Gavin Rayna Russom is a New York based multimedia artist and composer of electronic music. Using the analog and digital synthesizer she has produced a body of extremely influential art and music over the last 15 years. She is perhaps best known as the synthesist in the critically-acclaimed band LCD Soundsystem.
Much of her work is informed by her deep relationship with the analog synthesizer, a tool she has applied herself to not only as a composer and player but also as a designer and builder since 1999. Gavin Rayna began DJing while throwing parties in her high school cafeteria, but her first experiences putting creative work out into the world began in punk and hardcore bands followed by performing in nightclubs and underground DIY venues - spaces that were full of the type of cultural interpolation she found so important.
As someone who had never been comfortable in the fixed ideas which surrounded gender and all of the social frameworks that accompanied it, the possibilities of music and specifically analog synth electronic production were a critical way for her to engage with the outside world and still be authentic to her internal world. Part of Gavin Rayna’s vision is to combine the rigorousness of academic music and art-and its serious intentions to transform culture through its ability to communicate spiritual ideas-with the world of the club where these connect to real people’s daily lives. In addition to recording and performing music she also creates the visual elements for her work including installations, music videos, record covers, costumes, sets and props. Gavin Rayna is also a current member of LCD Soundsystem who recently released “American Dream” and have headlined festivals and clubs all over the world. In January of 2017 she completed her first long form film project “Black Meteoric Star - No More White Presidents” which began as one element of a multimedia performance at Brooklyn’s National Sawdust and then grew into a piece of its own, very pertinent to her personal identity journey. Gavin Rayna came out as a trans woman in 2017, read her exclusive feature with Pitchfork and INTO.
Gavin Rayna on synths
"Although analog synthesizers have many singular properties such as their ability to produce rich and warm tones, I was attracted to them, and have continued to be interested in using them for other reasons. I initially encountered them just after graduating from high school when I was discovering the possibilities of timbre as a primary compositional device. This came out of research into Indian classical music and jazz and a passion for the early electronic music that came out of Detroit and Chicago in the early 1980’s. All of this music affirmed that in addition to melody and rhythm, changes in the tone of a sound could also have meaning. Analog synthesizers by design provided access to the timbre of sounds. While they may have initially been designed as flexible studio tools that could recreate the sounds of many different acoustic instruments, the ability to change sounds in real time was why they spoke to me. One of the main reasons was because it was body affirming. The overtone system, for example, which one manipulates via the filter cutoff and resonance parameters or the vco wave shape, as well as with any type of additive synthesis, is a physical phenomenon in the human body and of physical spaces. As an internally functional system, one that could be set up to play by themselves without the interaction of a human operator, they are also a type of body. If a human operator did wish to interact with the system this had to be done by movements of the body, physically turning knobs, patching cables, etc."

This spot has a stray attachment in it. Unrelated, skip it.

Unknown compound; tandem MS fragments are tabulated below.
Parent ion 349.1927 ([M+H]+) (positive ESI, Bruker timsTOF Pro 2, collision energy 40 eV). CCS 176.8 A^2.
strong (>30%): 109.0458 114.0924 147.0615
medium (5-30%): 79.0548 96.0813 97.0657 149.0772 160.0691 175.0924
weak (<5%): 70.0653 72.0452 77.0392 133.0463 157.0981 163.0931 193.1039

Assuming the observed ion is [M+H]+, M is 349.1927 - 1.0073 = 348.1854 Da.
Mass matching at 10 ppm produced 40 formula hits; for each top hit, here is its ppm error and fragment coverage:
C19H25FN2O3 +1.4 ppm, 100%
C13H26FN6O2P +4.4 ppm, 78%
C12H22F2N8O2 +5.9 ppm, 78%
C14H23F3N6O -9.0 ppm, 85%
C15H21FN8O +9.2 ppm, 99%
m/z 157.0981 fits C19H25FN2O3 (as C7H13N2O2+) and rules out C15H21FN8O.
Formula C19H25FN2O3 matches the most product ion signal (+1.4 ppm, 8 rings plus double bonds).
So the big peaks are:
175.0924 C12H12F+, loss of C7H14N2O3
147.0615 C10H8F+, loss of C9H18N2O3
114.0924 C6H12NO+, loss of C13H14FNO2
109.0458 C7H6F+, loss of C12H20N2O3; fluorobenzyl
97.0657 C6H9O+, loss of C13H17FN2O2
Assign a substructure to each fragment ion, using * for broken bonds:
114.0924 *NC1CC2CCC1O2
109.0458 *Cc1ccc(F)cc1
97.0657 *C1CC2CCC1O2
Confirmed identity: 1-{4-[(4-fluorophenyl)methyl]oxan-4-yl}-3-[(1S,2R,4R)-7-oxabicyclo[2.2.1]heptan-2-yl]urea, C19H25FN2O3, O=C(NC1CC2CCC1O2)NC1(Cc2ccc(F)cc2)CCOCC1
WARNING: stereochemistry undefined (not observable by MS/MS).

"So the synthesizer affirmed the body on many levels. Because of its ability to shape sound the synthesizer proposed an idea that was significant to me as a person dealing with gender dissonance about the fluid nature of everything. Electricity flows in and is shaped as it passes through different modules. The possibilities are infinite and any sound can shape or morph itself into any other one. I was interested in both spirituality and quantum mechanics at the time and that perspective led me to frame this as a metaphor for other kinds of fluidity. I felt and still do feel that these kinds of fluidity, such as the fluidity of gender, are intrinsic to human existence, but are negated by the strictures of capitalist social organization. Once I began to think of it this way, analog synthesis became a type of channeling connected with a tremendous cosmic force, electricity. Just as a trance medium becomes a vessel into which the spirits of ancestors or deities can flow and become animated, the synthesizer is able to channel the elemental force of electricity into human beings via the medium of electroacoustic sound. In playing or even listening to this instrument once, I felt I could tap into a timeless force larger than myself, and thus grow from who I was to who I could be, and perhaps help others to do the same."
Prior to Gavin Rayna’s coming out publicly as a trans woman, she spent much of her career exploring her relationship with the fluidity of both her sound and gender. By choosing not to edit past press, Gavin Rayna brings awareness to the fact that her career arc has been multifaceted and constantly evolving in order to help shape her trans feminist identity today.